Japanese antiques dealer and PI Jim Brodie goes up against a killer operating on both sides of the Pacific in Barry Lancet’s Pacific Burn—“a page-turning, globe-spanning tale of murder, suspense, and intrigue that grabs and holds your attention from beginning to end” (Nelson DeMille).
In recognition for his role in solving the Japantown murders in San Francisco, antiques dealer and sometime-PI Jim Brodie has just been brought on as the liaison for the mayor’s new Pacific Rim Friendship Program. Brodie in turn recruits his friend, the renowned Japanese artist Ken Nobuki, and after a promising meeting with city officials and a picture-perfect photo op, Brodie and Nobuki leave City Hall for a waiting limo.
But as soon as they exit the building, a sniper attacks them from the roof of the Asian Art Museum. Brodie soon realizes that, with the suspicious and untimely death of Nobuki’s oldest son a week earlier in Napa Valley, someone may be targeting his friend’s family—and killing them off one by one.
Suspects are nearly too numerous to name—and could be in the United States or anywhere along the Pacific Rim. The quest for answers takes Brodie from his beloved San Francisco to Washington, DC, in a confrontation with the DHS, the CIA, and the FBI; then on to Tokyo, Kyoto, and beyond, in search of what his Japanese sources tell him is a legendary killer in both senses of the word—said to be more rumor than real, but deadlier than anything else they’ve ever encountered if the whispers are true.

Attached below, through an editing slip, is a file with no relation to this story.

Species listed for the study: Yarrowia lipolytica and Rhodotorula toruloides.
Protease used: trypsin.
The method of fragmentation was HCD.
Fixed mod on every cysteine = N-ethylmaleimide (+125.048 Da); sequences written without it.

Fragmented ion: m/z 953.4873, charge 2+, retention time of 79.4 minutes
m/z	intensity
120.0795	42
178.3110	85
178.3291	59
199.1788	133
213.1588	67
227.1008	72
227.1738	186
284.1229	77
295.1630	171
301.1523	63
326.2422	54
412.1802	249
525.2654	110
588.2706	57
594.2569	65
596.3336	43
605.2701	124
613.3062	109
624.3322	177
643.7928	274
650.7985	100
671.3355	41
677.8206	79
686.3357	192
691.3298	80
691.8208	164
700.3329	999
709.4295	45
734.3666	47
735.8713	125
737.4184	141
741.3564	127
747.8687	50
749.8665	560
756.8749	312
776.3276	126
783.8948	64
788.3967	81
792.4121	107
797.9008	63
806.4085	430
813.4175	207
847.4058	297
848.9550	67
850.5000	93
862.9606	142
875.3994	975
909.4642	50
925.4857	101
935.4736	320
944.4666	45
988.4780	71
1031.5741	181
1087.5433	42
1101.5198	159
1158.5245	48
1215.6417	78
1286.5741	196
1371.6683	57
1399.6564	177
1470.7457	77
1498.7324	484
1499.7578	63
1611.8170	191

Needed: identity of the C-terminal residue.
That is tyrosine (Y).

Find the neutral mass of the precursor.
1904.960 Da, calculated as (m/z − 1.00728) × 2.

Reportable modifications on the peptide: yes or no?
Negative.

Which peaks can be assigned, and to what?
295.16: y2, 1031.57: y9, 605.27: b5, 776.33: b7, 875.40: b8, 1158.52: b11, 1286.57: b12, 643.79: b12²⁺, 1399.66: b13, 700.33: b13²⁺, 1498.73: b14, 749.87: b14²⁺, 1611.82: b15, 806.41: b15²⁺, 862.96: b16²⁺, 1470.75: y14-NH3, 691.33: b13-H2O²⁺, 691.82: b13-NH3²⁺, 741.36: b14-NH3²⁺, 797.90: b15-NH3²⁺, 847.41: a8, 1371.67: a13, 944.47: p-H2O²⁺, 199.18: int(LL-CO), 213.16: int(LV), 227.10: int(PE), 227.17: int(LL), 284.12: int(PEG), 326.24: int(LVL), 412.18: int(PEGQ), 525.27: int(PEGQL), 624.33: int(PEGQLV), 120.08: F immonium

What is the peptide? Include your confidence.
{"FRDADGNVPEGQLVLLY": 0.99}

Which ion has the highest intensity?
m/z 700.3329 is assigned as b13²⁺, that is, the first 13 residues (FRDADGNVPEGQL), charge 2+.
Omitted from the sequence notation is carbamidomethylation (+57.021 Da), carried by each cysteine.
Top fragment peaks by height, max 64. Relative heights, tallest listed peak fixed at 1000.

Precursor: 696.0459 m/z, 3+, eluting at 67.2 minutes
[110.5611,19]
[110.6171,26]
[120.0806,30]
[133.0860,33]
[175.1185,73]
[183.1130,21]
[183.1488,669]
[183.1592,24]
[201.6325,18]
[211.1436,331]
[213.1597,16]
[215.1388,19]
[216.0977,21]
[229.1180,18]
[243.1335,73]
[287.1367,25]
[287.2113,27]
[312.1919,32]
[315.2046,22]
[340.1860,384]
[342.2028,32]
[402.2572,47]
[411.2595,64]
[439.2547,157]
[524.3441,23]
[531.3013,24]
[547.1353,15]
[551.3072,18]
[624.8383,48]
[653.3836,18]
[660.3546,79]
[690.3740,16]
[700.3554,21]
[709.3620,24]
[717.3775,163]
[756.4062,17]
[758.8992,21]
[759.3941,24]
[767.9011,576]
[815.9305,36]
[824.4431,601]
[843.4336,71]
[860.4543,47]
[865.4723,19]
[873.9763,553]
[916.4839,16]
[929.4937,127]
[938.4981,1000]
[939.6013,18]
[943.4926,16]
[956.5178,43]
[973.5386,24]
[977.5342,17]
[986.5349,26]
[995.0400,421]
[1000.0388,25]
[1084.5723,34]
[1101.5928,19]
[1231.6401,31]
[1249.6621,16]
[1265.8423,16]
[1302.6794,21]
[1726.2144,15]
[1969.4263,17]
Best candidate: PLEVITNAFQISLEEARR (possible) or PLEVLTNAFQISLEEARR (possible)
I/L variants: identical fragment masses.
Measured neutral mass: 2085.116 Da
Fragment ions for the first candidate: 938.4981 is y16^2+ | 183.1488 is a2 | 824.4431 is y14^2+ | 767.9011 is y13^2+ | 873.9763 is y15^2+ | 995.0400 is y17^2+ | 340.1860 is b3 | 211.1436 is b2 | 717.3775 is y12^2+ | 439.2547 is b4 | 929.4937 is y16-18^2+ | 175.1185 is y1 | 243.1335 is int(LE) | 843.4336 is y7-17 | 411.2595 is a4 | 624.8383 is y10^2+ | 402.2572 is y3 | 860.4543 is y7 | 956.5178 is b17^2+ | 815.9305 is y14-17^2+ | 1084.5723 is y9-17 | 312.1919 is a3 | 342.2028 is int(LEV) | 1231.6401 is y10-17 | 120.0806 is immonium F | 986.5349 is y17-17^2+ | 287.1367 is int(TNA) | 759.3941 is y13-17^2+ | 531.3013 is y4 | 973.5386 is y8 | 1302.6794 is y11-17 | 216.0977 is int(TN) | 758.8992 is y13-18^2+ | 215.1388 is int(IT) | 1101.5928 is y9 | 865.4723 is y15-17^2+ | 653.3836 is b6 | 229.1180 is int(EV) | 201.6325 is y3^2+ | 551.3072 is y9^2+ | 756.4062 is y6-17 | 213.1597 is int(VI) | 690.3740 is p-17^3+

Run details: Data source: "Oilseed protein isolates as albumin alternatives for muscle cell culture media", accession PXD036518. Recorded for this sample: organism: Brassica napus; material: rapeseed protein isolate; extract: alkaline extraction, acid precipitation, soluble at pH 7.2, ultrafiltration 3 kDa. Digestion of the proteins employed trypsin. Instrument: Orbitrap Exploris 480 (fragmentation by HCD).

In the third book in “what will likely be a long and successful series” (San Francisco Magazine), Barry Lancet delivers his most exciting Jim Brodie novel yet.
In Lancet's exciting third Jim Brodie thriller (after 2014's Tokyo Kill), the San Francisco antiques dealer, who inherited his late father's Tokyo-based detective agency, looks into the suspicious death of sculptor Toru Nobuki, who took a fatal fall onto some statues while visiting an art complex in California's Napa Valley. One week later, Toru's father and Brodie's friend, world-class Japanese artist Ken Nobuki, is wounded by a sniper on the steps of San Francisco's City Hall, and Brodie vows to protect Ken's remaining children, who, as he soon learns, are inexplicably being targeted by a legendary Japanese assassin. Brodie faces a "nightmarish mix of motives and suspects," his plight complicated by his discovery that the killer has been contracted to murder him as well. While the overall character development leaves something to be desired, the sheer complexity of the plot and audacity of the story line more than compensate.